Even if Sarah Palin’s website didn’t cause Jared Loughner to go out and shoot Representative Gabrielle Gifford in this weekend’s horrific incident, few of us think Palin’s bulls-eye map was a very civilized way of making a political point.
But she has a right to do it.
As a writer, I lean towards freedom of speech and expression. I don’t know how many times in my lifetime I have seen movies, books, or rock and rap music blamed for every ill in society. Sarah Palin didn’t cause the killer to plan an assassination. I don’t respect her use of gun imagery for political gain, but she has legal right, much in the same way that I believe a cartoonist can draw a cartoon of Mohammed without fear of being murdered. It only becomes illegal when the person really cries fire — or calls for a jihad — or murder.
We are all vying for attention with our words and ideas, both in the old and new media. Sadly, most of us have become just like Sarah Palin. We use controversial metaphors in order to gain attention. It is what sells. It is what makes us watch and listen. No one hears you clearly if you debate in a reasoned manner. I thought this type of journalism might change with the election of the intellectual Obama, but, instead, he is called a wimp if he isn’t fighting like an angry dog.
But if we are going to honestly talk about violence in language and every day discourse, I say we also look at ourselves. We live in a violent and unstable society, and there is a legitmate need for many of us to express our anger — at our government, our families, and even ourselves. But are we getting too comfortable employing violent imagery in our writing to grab attention, much like Sarah Palin?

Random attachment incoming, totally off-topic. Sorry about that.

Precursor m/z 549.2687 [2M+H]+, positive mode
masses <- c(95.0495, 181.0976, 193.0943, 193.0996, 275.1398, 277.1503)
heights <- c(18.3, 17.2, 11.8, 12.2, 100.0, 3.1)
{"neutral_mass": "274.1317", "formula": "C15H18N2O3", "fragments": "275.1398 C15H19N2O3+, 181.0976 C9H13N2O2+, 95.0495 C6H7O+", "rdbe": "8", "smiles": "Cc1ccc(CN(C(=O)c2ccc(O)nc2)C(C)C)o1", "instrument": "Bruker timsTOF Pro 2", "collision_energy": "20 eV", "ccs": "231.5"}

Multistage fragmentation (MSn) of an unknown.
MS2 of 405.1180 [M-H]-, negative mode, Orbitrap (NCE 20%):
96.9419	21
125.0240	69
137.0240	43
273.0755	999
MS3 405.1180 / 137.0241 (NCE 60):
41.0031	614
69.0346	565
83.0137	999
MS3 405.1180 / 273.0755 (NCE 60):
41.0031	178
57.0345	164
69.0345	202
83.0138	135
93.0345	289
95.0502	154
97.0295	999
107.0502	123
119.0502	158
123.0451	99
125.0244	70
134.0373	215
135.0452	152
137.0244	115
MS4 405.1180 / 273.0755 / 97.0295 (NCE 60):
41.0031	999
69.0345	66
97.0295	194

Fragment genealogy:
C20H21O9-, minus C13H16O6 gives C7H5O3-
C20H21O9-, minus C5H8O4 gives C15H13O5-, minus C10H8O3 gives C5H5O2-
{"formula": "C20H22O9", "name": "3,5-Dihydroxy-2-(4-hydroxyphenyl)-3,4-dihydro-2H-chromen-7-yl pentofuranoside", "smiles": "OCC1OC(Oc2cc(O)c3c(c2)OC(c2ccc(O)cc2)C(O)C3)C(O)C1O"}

As a little experiment, I did Twitter searches on common phrases I read all the time online:
“I want to shoot someone.”
“I want to punch someone in the face.”
“I want to stab someone.”
And you’d be surprised at how many statements like this are made every MINUTE. More surprising are the positive responses these statements get in return, usually a lot of laughter and agreement. Clearly, we understand the context of the statements. We assume the nice college kid writing “I wants to shoot the guy in the supermarket for talking loudly on his cellphone” isn’t REALLY going to shoot him. The contrast of the statement and the reality is what makes the statement amusing.
We all enjoy writing “I want to punch that guy in the nose” every once in a while. I know I do. It is cathartic. But I’m afraid that violent-aggressive language has become more of the norm rather than the exception, especially online. I’m sure we don’t do it consciously. It is the trickle down effect of a society obsessed with violence. We find violence more “real” — and cooler — than sense and sensibility. Hey, we can talk like inner city rappers (even from our safe suburban homes!) I would hate to think that this type of writing becomes as common in our society as it is for unstable twenty year olds to walk around with Glock pistols in their pockets.